Touring Dance Theatre
A delicious romp of a show inspired by the tapestries of Grayson Perry, and relishing in our national obsessions with social class and the cultural extremities of food, fashion and style.
Blending theatre, dance, writing and music and brought to you by choreographers Sally Knight (Cscape) and Neil Paris (Smith Dance/Fabulous Beast) with writing by Murray Lachlan Young (BBC Radio), TASTE explores what defines our identity and ponders the intricacies behind our choices. A dance show with a difference that’s as refreshing as a nice cup of tea!
Choreography Sally Knight (Cscape) and Neil Paris (SMITH dancetheatre / Fabulous Beast)
Performed and devised Tom Jackson Greaves, Jessamin Landamore, Sioda Martin – with additional performances by Chris Bradley
Original Music Nathaniel Reed (Panta Rei)
Writing Murray Lachlan Young (BBC Radio 4 / Resident Poet, BBC6 Music)
Associate Director Simon Harvey (o-region / Kneehigh)
Rehearsal Director Simon Birch (Simon Birch Dance / Dance Republic 2)
Designer Fiona Chivers
Lighting Designer Martin Fenton
This show has been marketed as being inspired by the social politic tapestries of Grayson Perry, but the real jumping off point here is a classic comedy skit from the Sixties. The “class sketch” featuring John Cleese, Ronnies Barker and Corbett is “remixed” for a 21st century audience by Cornwall’s Cscape dance company and the end result is a triumph.
Incorporating wonderfully wry poems on what it is to be British by Murray Lachlan Young intoned by the man himself, original music by Nathaniel Reed alongside some classics, and choreography by Cscape’s artistic director Sally Knight and Neil Paris, this is far more than a contemporary dance show.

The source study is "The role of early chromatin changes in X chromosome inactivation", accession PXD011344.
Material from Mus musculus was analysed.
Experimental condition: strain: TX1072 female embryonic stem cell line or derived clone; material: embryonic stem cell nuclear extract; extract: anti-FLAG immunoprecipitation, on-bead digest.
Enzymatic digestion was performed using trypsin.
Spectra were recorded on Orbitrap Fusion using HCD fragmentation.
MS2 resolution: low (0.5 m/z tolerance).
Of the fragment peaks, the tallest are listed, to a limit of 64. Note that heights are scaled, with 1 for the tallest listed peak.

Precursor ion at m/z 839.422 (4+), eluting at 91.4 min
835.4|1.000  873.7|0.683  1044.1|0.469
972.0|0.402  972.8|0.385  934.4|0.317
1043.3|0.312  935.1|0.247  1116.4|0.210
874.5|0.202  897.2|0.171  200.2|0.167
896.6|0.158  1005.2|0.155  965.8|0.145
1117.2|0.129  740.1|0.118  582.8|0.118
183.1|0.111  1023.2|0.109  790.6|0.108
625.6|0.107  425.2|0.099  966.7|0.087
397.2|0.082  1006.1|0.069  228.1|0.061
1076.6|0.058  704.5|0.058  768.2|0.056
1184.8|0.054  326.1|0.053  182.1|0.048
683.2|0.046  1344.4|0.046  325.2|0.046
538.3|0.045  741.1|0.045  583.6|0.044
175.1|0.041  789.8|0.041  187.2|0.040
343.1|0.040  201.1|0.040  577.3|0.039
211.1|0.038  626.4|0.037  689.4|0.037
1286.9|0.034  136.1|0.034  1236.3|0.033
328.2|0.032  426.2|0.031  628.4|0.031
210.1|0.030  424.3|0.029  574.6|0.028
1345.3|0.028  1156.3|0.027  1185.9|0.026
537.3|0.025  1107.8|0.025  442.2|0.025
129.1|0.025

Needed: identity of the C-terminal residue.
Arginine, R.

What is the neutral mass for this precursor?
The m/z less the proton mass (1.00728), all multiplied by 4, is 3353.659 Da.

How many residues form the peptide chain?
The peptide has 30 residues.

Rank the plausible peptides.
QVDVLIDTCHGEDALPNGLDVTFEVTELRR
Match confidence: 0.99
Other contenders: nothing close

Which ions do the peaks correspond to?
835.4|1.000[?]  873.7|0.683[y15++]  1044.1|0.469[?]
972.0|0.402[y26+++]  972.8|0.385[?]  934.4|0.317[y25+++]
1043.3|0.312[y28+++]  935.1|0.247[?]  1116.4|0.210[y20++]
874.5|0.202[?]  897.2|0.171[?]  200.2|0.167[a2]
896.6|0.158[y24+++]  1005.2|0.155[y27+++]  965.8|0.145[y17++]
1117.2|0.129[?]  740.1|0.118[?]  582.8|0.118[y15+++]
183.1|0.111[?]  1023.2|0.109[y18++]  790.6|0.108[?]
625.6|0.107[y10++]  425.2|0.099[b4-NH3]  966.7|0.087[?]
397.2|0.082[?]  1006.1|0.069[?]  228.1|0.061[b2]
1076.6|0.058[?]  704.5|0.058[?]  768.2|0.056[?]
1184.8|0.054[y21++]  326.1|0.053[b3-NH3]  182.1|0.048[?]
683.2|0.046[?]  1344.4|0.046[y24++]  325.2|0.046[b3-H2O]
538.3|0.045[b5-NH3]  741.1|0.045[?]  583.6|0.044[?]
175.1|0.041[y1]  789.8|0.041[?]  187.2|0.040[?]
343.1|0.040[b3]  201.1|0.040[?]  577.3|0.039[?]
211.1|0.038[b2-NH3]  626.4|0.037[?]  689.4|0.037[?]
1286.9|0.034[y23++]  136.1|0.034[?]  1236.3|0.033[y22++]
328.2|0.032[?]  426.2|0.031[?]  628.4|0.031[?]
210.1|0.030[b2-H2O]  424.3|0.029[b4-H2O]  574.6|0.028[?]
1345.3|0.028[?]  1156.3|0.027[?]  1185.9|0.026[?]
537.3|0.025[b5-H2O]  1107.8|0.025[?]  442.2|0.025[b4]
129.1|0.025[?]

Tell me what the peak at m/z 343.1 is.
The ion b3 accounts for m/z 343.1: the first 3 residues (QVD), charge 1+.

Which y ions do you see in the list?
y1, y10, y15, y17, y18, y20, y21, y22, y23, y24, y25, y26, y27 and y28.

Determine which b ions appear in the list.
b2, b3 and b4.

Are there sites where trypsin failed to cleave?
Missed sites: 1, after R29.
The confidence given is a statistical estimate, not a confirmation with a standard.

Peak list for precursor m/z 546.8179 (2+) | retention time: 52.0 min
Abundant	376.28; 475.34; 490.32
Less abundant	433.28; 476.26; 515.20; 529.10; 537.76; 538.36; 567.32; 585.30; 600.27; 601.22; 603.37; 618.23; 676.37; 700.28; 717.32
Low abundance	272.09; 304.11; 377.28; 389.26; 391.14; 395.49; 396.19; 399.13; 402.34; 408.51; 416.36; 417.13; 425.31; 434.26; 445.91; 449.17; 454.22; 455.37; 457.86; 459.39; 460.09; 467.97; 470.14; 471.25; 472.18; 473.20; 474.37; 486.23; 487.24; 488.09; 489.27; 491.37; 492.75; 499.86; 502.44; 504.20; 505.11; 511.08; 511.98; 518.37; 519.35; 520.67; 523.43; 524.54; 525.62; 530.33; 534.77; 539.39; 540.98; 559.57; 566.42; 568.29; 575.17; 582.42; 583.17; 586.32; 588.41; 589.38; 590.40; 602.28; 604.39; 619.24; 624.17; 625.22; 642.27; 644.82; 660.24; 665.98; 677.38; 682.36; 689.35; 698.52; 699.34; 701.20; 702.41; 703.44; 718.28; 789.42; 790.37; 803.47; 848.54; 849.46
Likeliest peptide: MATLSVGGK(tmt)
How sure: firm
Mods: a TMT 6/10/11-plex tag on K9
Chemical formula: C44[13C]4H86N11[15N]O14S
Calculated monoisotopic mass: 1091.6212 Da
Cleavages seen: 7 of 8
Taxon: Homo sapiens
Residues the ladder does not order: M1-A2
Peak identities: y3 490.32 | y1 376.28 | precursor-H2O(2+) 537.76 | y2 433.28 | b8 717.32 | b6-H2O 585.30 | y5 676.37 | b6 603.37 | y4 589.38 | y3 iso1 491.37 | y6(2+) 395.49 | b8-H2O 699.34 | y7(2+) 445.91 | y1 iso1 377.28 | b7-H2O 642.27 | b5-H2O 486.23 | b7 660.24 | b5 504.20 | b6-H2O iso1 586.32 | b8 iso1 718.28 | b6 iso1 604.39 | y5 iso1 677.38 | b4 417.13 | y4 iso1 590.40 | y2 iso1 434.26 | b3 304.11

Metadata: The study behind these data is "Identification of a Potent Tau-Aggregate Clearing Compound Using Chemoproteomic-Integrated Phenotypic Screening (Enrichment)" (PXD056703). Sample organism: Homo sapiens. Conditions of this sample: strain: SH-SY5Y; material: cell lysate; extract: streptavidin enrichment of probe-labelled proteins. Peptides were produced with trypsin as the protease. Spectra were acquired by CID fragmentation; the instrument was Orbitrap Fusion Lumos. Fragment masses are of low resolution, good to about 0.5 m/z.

It’s an insightful, highly amusing, biting and, at times, upsetting satire on class and taste.
That it works so brilliantly is down to its cast, whose own stories inform Taste – Cornwall’s rising star of many a Matthew Bourne production, Tom Jackson Greaves (who appears upper class because he comes from this bucolic county, but reverts to working class when we discover he’s from Bodmin … sorry, Bodmin); Jessamin Landamore (who, of course, is upper class due to that first name, but works as a poorly paid dancer so drops several rungs); and Sioda Martin (comes from Barnsley, working class, works in the arts, middle class).
There’s much frivolity involving cups of tea, dinner parties and posh bon viveurs, but then it unexpectedly hits hard.
Greaves morphs into a swaggering, sovereign ring-adorned council estate scruff … it’s soon apparent that his ill-ease on a nightclub dancefloor mirrors his trauma as a young soldier in a war-zone. I never thought Donna Summer’s I Feel Love could sound so harrowing.
Landamore’s turn as a high-born fallen low is equally moving.
There’s a lot more to love in this mesmerising show, but I suggest you see Taste before at one of the remaining dates in our county.
If there was ever a Cornish production which deserves to follow forebears such as Kneehigh on to the national stage, it’s this one.Lee Trewhela